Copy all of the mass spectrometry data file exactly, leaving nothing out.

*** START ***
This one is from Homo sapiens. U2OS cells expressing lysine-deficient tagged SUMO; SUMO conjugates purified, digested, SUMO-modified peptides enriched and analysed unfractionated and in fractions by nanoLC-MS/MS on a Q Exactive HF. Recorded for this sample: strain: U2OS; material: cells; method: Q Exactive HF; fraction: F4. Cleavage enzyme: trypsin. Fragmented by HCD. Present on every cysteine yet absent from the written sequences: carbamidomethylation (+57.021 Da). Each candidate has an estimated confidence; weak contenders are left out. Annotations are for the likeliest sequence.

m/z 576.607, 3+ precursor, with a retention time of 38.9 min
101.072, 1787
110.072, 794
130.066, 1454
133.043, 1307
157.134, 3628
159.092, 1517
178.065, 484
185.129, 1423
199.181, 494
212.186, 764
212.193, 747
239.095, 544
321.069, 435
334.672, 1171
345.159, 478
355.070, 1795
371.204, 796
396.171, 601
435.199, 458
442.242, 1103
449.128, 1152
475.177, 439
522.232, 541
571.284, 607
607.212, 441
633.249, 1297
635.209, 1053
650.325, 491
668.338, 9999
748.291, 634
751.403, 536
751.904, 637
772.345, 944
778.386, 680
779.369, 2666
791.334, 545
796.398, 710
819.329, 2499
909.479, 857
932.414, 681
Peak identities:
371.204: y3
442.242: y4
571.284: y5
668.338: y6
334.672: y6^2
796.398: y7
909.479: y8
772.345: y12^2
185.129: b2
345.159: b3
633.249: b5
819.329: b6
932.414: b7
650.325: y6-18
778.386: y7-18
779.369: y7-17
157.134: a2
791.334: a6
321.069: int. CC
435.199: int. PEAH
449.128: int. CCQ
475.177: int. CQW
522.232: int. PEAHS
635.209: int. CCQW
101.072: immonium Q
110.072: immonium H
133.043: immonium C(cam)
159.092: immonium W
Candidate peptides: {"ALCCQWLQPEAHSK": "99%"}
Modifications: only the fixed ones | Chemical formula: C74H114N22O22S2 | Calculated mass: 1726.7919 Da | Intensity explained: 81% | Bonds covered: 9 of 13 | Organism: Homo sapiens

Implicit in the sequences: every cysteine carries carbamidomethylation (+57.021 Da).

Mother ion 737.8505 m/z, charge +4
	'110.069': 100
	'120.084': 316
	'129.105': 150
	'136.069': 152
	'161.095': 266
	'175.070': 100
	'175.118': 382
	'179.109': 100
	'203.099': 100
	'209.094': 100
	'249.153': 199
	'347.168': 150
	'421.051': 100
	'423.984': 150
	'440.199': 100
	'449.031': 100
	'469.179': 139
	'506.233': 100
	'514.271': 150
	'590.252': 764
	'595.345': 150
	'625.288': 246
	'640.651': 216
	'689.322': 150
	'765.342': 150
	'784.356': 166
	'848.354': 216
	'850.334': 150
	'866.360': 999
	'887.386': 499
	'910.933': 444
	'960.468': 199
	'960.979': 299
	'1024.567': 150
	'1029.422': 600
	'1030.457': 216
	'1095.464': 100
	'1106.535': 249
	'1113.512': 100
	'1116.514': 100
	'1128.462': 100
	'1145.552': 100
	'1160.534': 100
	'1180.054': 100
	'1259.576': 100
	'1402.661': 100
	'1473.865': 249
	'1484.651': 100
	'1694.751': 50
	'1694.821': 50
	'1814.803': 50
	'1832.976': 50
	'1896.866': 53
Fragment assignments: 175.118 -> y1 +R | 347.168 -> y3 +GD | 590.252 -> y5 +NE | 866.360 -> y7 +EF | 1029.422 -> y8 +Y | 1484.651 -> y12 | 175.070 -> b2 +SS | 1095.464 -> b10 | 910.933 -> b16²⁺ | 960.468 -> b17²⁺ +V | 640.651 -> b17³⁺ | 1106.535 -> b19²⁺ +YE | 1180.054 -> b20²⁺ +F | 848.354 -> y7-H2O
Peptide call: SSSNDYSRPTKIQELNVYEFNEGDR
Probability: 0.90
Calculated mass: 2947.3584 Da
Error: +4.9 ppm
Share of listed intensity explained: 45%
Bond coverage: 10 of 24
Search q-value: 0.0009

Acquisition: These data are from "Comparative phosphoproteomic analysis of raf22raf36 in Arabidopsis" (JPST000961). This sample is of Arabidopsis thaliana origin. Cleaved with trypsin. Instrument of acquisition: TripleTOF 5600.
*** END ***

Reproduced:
This one is from Homo sapiens. U2OS cells expressing lysine-deficient tagged SUMO; SUMO conjugates purified, digested, SUMO-modified peptides enriched and analysed unfractionated and in fractions by nanoLC-MS/MS on a Q Exactive HF. Recorded for this sample: strain: U2OS; material: cells; method: Q Exactive HF; fraction: F4. Cleavage enzyme: trypsin. Fragmented by HCD. Present on every cysteine yet absent from the written sequences: carbamidomethylation (+57.021 Da). Each candidate has an estimated confidence; weak contenders are left out. Annotations are for the likeliest sequence.

m/z 576.607, 3+ precursor, with a retention time of 38.9 min
101.072, 1787
110.072, 794
130.066, 1454
133.043, 1307
157.134, 3628
159.092, 1517
178.065, 484
185.129, 1423
199.181, 494
212.186, 764
212.193, 747
239.095, 544
321.069, 435
334.672, 1171
345.159, 478
355.070, 1795
371.204, 796
396.171, 601
435.199, 458
442.242, 1103
449.128, 1152
475.177, 439
522.232, 541
571.284, 607
607.212, 441
633.249, 1297
635.209, 1053
650.325, 491
668.338, 9999
748.291, 634
751.403, 536
751.904, 637
772.345, 944
778.386, 680
779.369, 2666
791.334, 545
796.398, 710
819.329, 2499
909.479, 857
932.414, 681
Peak identities:
371.204: y3
442.242: y4
571.284: y5
668.338: y6
334.672: y6^2
796.398: y7
909.479: y8
772.345: y12^2
185.129: b2
345.159: b3
633.249: b5
819.329: b6
932.414: b7
650.325: y6-18
778.386: y7-18
779.369: y7-17
157.134: a2
791.334: a6
321.069: int. CC
435.199: int. PEAH
449.128: int. CCQ
475.177: int. CQW
522.232: int. PEAHS
635.209: int. CCQW
101.072: immonium Q
110.072: immonium H
133.043: immonium C(cam)
159.092: immonium W
Candidate peptides: {"ALCCQWLQPEAHSK": "99%"}
Modifications: only the fixed ones | Chemical formula: C74H114N22O22S2 | Calculated mass: 1726.7919 Da | Intensity explained: 81% | Bonds covered: 9 of 13 | Organism: Homo sapiens

Implicit in the sequences: every cysteine carries carbamidomethylation (+57.021 Da).

Mother ion 737.8505 m/z, charge +4
	'110.069': 100
	'120.084': 316
	'129.105': 150
	'136.069': 152
	'161.095': 266
	'175.070': 100
	'175.118': 382
	'179.109': 100
	'203.099': 100
	'209.094': 100
	'249.153': 199
	'347.168': 150
	'421.051': 100
	'423.984': 150
	'440.199': 100
	'449.031': 100
	'469.179': 139
	'506.233': 100
	'514.271': 150
	'590.252': 764
	'595.345': 150
	'625.288': 246
	'640.651': 216
	'689.322': 150
	'765.342': 150
	'784.356': 166
	'848.354': 216
	'850.334': 150
	'866.360': 999
	'887.386': 499
	'910.933': 444
	'960.468': 199
	'960.979': 299
	'1024.567': 150
	'1029.422': 600
	'1030.457': 216
	'1095.464': 100
	'1106.535': 249
	'1113.512': 100
	'1116.514': 100
	'1128.462': 100
	'1145.552': 100
	'1160.534': 100
	'1180.054': 100
	'1259.576': 100
	'1402.661': 100
	'1473.865': 249
	'1484.651': 100
	'1694.751': 50
	'1694.821': 50
	'1814.803': 50
	'1832.976': 50
	'1896.866': 53
Fragment assignments: 175.118 -> y1 +R | 347.168 -> y3 +GD | 590.252 -> y5 +NE | 866.360 -> y7 +EF | 1029.422 -> y8 +Y | 1484.651 -> y12 | 175.070 -> b2 +SS | 1095.464 -> b10 | 910.933 -> b16²⁺ | 960.468 -> b17²⁺ +V | 640.651 -> b17³⁺ | 1106.535 -> b19²⁺ +YE | 1180.054 -> b20²⁺ +F | 848.354 -> y7-H2O
Peptide call: SSSNDYSRPTKIQELNVYEFNEGDR
Probability: 0.90
Calculated mass: 2947.3584 Da
Error: +4.9 ppm
Share of listed intensity explained: 45%
Bond coverage: 10 of 24
Search q-value: 0.0009

Acquisition: These data are from "Comparative phosphoproteomic analysis of raf22raf36 in Arabidopsis" (JPST000961). This sample is of Arabidopsis thaliana origin. Cleaved with trypsin. Instrument of acquisition: TripleTOF 5600.